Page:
The Modesta Canyon Trail, a favorite walkabout at the Chihuahuan Desert Nature Center and Botanical Gardens near Fort Davis, crosses a grassland swale where cloud shadows sometimes race red-tailed hawks, briefly shading a sea of sideoats grama and native plants that inhabit this Davis Mountains preserve.
The trail surprises, suddenly dropping into Modesta Canyon, where rock walls, layered like stacked pancakes, expose the geology of the region’s volcanic past. Soon, treetops give way to their understory, where songbirds often rest in the branches. Before long, the soft splash of water reveals the true secret of the canyon. Modesta Spring, a shady grotto, offers respite to maidenhair ferns, warblers, finches, foxes, bobcats and the hiker seeking a cool, quiet place to rest.
Modesta offers one path into the heart of the nature center, which is the headquarters of the Chihuahuan Desert Research Institute. The 507-acre preserve was established to promote education, appreciation and awareness of the Chihuahuan Desert, the largest desert in North America. The Davis Mountains, as well as much of the Big Bend region, comprise the upper reaches of the Chihuahuan, a biological environment that also encompasses a swath of northern Mexico. Much of the Davis Mountains region, considered a Chihuahuan “sky island,” lies between 5,000 and 8,000 feet above sea level and embraces some of the most biologically diverse environments on the planet.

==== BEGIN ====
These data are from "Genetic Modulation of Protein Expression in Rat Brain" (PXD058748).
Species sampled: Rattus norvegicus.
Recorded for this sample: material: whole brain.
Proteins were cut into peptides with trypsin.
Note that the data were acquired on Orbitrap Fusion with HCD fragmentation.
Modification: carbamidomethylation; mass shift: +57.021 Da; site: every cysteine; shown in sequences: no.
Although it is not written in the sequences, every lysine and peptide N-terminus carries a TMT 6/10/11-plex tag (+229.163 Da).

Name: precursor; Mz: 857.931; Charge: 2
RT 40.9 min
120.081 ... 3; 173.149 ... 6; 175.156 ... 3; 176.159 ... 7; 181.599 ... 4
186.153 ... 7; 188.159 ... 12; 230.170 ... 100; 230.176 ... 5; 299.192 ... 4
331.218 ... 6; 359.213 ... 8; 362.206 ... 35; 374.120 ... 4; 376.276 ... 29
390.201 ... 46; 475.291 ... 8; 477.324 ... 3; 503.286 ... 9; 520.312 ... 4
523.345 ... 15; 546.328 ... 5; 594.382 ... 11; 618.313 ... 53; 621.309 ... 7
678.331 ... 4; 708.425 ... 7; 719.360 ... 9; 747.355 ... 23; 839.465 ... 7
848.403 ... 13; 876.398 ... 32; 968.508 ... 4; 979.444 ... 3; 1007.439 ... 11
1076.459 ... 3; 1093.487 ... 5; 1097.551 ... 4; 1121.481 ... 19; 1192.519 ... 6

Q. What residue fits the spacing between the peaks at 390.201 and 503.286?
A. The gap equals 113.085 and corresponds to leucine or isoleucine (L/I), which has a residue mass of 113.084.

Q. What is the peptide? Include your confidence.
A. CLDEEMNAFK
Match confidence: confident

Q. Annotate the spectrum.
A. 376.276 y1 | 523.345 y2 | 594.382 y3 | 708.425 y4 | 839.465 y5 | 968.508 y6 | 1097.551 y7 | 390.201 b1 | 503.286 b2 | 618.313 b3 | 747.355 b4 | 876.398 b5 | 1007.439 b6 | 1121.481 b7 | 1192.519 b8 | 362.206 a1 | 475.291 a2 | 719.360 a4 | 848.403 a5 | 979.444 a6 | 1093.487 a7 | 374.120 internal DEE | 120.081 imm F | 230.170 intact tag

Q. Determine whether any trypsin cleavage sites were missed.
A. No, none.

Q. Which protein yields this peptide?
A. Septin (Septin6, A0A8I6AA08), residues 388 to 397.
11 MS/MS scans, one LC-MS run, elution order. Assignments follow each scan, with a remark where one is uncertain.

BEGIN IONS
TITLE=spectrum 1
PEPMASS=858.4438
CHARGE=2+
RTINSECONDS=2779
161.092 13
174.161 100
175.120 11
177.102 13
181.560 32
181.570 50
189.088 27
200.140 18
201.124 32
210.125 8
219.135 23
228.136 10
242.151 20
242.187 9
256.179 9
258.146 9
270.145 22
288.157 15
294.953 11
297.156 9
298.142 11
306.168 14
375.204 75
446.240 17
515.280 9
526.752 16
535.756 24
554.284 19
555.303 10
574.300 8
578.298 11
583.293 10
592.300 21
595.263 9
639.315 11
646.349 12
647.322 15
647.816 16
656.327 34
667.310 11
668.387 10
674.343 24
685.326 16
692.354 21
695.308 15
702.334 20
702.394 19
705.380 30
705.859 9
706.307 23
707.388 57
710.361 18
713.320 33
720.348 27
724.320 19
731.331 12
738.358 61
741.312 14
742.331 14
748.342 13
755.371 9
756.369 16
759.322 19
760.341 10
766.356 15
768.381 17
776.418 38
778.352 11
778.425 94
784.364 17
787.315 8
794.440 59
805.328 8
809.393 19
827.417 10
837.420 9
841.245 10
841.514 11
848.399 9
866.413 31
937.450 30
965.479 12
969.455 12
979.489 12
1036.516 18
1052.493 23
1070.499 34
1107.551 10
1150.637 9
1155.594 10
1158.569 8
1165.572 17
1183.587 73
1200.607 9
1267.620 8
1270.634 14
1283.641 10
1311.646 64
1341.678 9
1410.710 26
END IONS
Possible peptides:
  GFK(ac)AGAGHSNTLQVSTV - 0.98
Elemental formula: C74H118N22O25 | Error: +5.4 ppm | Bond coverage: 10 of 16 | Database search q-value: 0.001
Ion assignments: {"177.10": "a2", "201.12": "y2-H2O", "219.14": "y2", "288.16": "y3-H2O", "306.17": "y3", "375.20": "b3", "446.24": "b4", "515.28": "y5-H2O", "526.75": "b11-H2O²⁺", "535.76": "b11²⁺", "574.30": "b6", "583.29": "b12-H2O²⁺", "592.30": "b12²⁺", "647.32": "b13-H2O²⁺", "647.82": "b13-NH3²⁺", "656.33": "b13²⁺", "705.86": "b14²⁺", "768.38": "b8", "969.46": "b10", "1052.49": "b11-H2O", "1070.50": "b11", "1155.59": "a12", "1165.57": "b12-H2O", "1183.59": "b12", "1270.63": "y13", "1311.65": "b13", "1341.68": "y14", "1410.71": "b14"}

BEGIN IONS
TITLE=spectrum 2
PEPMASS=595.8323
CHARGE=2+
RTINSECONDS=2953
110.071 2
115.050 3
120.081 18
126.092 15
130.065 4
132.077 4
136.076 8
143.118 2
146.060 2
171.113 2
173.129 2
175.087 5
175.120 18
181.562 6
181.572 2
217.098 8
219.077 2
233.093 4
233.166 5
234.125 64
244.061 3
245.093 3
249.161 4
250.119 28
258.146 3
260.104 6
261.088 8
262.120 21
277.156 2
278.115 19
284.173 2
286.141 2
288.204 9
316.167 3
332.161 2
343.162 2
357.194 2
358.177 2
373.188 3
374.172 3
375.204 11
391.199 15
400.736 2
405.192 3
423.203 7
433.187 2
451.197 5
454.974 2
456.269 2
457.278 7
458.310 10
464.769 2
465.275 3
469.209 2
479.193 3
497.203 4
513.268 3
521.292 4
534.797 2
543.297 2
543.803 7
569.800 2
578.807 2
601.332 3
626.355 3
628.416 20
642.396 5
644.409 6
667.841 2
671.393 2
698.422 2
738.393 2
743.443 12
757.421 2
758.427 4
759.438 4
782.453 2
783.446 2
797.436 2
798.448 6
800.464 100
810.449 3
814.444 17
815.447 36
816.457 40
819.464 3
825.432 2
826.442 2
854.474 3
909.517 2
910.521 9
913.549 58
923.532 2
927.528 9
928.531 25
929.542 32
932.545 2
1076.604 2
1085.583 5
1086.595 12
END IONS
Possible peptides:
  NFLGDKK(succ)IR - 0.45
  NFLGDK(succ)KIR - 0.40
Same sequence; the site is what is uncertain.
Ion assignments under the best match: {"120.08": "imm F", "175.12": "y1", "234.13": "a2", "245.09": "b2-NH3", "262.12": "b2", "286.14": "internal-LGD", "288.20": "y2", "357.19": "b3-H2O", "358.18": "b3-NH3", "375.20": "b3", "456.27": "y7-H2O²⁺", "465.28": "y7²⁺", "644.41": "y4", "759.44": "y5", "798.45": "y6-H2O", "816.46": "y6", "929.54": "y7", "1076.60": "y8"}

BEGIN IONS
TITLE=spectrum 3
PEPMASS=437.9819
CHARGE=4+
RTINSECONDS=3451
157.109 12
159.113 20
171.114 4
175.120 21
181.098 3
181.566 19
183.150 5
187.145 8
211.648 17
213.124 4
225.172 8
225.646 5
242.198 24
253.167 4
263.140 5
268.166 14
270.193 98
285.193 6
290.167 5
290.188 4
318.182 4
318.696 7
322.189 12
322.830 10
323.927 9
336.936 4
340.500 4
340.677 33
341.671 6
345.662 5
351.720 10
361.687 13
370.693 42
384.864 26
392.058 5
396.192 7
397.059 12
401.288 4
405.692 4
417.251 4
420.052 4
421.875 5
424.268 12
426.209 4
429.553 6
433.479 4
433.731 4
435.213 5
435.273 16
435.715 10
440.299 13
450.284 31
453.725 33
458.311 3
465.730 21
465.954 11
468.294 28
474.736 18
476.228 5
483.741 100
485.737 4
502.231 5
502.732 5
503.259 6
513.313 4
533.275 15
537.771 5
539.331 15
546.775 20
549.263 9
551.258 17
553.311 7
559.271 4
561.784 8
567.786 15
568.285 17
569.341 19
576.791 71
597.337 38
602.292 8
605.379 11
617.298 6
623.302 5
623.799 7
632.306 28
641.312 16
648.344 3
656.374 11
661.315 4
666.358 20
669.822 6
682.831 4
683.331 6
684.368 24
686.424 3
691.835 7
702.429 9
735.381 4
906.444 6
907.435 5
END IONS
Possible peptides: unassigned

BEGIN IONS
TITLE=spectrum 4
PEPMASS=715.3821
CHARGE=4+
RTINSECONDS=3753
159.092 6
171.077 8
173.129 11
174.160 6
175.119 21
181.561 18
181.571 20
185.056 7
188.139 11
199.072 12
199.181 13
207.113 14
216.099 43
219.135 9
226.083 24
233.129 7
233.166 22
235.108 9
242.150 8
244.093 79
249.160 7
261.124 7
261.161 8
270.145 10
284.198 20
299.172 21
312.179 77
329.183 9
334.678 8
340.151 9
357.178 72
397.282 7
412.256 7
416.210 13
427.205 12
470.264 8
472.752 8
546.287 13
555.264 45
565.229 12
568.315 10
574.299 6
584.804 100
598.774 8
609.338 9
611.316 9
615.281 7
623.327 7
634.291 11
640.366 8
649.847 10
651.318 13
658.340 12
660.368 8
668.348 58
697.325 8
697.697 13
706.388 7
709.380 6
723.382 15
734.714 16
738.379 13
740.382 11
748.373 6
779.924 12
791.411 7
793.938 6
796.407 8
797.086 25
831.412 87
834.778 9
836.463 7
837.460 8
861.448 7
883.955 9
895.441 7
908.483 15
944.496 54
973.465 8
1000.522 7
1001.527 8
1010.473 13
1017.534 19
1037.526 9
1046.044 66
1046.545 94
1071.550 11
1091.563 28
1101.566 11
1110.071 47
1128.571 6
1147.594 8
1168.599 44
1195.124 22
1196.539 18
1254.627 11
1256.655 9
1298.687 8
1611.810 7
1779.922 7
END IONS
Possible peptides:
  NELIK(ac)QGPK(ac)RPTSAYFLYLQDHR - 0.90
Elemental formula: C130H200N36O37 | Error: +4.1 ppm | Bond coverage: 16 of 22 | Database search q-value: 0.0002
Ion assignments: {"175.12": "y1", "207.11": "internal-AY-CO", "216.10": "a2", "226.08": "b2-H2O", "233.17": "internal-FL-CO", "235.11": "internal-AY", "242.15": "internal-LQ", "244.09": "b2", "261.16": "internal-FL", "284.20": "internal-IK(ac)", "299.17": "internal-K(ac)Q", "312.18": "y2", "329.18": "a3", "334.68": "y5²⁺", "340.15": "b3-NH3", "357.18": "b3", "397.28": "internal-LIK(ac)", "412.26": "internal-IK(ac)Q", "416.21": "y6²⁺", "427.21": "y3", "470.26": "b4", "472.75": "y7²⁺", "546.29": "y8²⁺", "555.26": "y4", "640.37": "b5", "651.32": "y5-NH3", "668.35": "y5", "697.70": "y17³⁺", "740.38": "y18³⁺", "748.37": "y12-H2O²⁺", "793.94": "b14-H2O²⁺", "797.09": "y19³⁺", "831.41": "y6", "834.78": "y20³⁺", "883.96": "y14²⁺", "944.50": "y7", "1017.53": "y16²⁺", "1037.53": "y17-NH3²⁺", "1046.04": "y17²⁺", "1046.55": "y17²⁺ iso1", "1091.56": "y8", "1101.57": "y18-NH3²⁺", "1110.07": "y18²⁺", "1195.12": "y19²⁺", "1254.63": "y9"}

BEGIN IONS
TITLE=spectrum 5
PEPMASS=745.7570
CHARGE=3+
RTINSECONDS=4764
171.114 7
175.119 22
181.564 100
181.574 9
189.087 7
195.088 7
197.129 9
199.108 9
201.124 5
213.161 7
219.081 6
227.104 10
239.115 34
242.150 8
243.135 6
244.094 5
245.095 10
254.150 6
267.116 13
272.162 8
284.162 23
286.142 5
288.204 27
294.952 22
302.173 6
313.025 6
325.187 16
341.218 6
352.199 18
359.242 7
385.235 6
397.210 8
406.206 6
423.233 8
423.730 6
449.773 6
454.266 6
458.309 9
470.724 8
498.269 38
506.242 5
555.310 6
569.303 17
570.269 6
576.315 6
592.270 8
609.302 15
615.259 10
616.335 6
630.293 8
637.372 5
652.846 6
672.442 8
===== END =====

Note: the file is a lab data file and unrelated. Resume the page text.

The nature center explains this diversity with interpretive exhibits; a botanical garden featuring more than 100 species of trees, shrubs and perennials; a geologic timeline with 4.5 billion years of rock samples; and almost 200 species of Chihuahuan Desert cacti and succulents in the greenhouse. A large-screen display at the visitors center can help guests identify birds they have seen. Also inside is an exhibit on the geology of the Davis Mountains, the key to understanding the modern diversity populating the surrounding slopes, peaks and plateaus.
For a visitor, however, often the most enlightening experience may come during a simple walk.
Hikers can then see the geology for themselves with a 1-mile loop hike to Clayton’s Overlook. Here, a 360-degree view of the mountains complements a set of plaques with information that corresponds to the geology exhibit at the visitor center.
Then a self-guided, 1-mile stroll leads to the botanical garden, where more than 150 species of native Chihuahuan Desert plants are labeled and grouped to help provide a firsthand understanding of this biome’s remarkable plant life.
Next is Cactus Hill, a quarter-mile loop around a rocky outcrop featuring a pollinator garden, water catchment area (perfect for spotting birds) and a scenic overlook. Hikers can continue along the bo- tanical garden trail before taking a shady breather in the Memorial Grove, a mix of chinquapin oaks and wild roses, then investigate the cactus greenhouse.
Research is also an important part of the nature center’s program.
“We actively encourage researchers to utilize our site,” says Rick Herrman, the center’s director, “and we find the research projects are perfectly complementary to the site as a serene and gorgeous public place for visitors energized by a connection with nature.”
The admission fee provides visitors with a chance to explore the Davis Mountains environment and helps fund the center’s efforts to bring the special characteristics of the Chihuahuan Desert to the forefront of environmental awareness and conservation. That’s a noble outcome for a pleasant desert garden walk.
E. Dan Klepper is a photographer, author and artist who lives in Marathon.